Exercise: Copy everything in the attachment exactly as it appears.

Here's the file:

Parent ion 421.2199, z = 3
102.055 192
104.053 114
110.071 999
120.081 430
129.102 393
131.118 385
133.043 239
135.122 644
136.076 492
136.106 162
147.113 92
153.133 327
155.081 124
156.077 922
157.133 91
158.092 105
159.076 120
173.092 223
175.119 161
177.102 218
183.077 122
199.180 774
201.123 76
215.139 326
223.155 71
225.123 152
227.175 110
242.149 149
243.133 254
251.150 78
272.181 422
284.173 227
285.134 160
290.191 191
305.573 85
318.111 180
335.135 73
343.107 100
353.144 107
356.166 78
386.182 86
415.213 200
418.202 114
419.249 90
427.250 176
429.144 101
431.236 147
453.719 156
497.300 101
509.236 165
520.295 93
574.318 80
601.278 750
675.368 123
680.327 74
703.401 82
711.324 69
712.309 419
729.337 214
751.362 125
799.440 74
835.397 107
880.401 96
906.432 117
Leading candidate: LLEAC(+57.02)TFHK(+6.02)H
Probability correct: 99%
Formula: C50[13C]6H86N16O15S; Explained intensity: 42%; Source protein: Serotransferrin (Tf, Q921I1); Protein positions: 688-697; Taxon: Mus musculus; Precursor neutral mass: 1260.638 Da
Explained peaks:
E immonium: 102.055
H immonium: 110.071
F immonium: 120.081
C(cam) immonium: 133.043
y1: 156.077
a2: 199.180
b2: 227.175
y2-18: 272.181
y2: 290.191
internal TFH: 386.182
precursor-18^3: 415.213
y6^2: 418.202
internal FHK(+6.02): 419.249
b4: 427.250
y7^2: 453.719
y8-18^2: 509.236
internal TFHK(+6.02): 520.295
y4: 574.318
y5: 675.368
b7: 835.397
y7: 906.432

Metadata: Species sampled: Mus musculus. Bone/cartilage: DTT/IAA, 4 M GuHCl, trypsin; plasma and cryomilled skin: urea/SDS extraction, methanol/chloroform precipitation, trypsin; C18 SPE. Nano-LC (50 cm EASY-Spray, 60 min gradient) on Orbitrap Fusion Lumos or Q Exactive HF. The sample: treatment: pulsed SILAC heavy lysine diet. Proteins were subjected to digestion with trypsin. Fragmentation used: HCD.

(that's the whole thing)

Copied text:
Parent ion 421.2199, z = 3
102.055 192
104.053 114
110.071 999
120.081 430
129.102 393
131.118 385
133.043 239
135.122 644
136.076 492
136.106 162
147.113 92
153.133 327
155.081 124
156.077 922
157.133 91
158.092 105
159.076 120
173.092 223
175.119 161
177.102 218
183.077 122
199.180 774
201.123 76
215.139 326
223.155 71
225.123 152
227.175 110
242.149 149
243.133 254
251.150 78
272.181 422
284.173 227
285.134 160
290.191 191
305.573 85
318.111 180
335.135 73
343.107 100
353.144 107
356.166 78
386.182 86
415.213 200
418.202 114
419.249 90
427.250 176
429.144 101
431.236 147
453.719 156
497.300 101
509.236 165
520.295 93
574.318 80
601.278 750
675.368 123
680.327 74
703.401 82
711.324 69
712.309 419
729.337 214
751.362 125
799.440 74
835.397 107
880.401 96
906.432 117
Leading candidate: LLEAC(+57.02)TFHK(+6.02)H
Probability correct: 99%
Formula: C50[13C]6H86N16O15S; Explained intensity: 42%; Source protein: Serotransferrin (Tf, Q921I1); Protein positions: 688-697; Taxon: Mus musculus; Precursor neutral mass: 1260.638 Da
Explained peaks:
E immonium: 102.055
H immonium: 110.071
F immonium: 120.081
C(cam) immonium: 133.043
y1: 156.077
a2: 199.180
b2: 227.175
y2-18: 272.181
y2: 290.191
internal TFH: 386.182
precursor-18^3: 415.213
y6^2: 418.202
internal FHK(+6.02): 419.249
b4: 427.250
y7^2: 453.719
y8-18^2: 509.236
internal TFHK(+6.02): 520.295
y4: 574.318
y5: 675.368
b7: 835.397
y7: 906.432

Metadata: Species sampled: Mus musculus. Bone/cartilage: DTT/IAA, 4 M GuHCl, trypsin; plasma and cryomilled skin: urea/SDS extraction, methanol/chloroform precipitation, trypsin; C18 SPE. Nano-LC (50 cm EASY-Spray, 60 min gradient) on Orbitrap Fusion Lumos or Q Exactive HF. The sample: treatment: pulsed SILAC heavy lysine diet. Proteins were subjected to digestion with trypsin. Fragmentation used: HCD.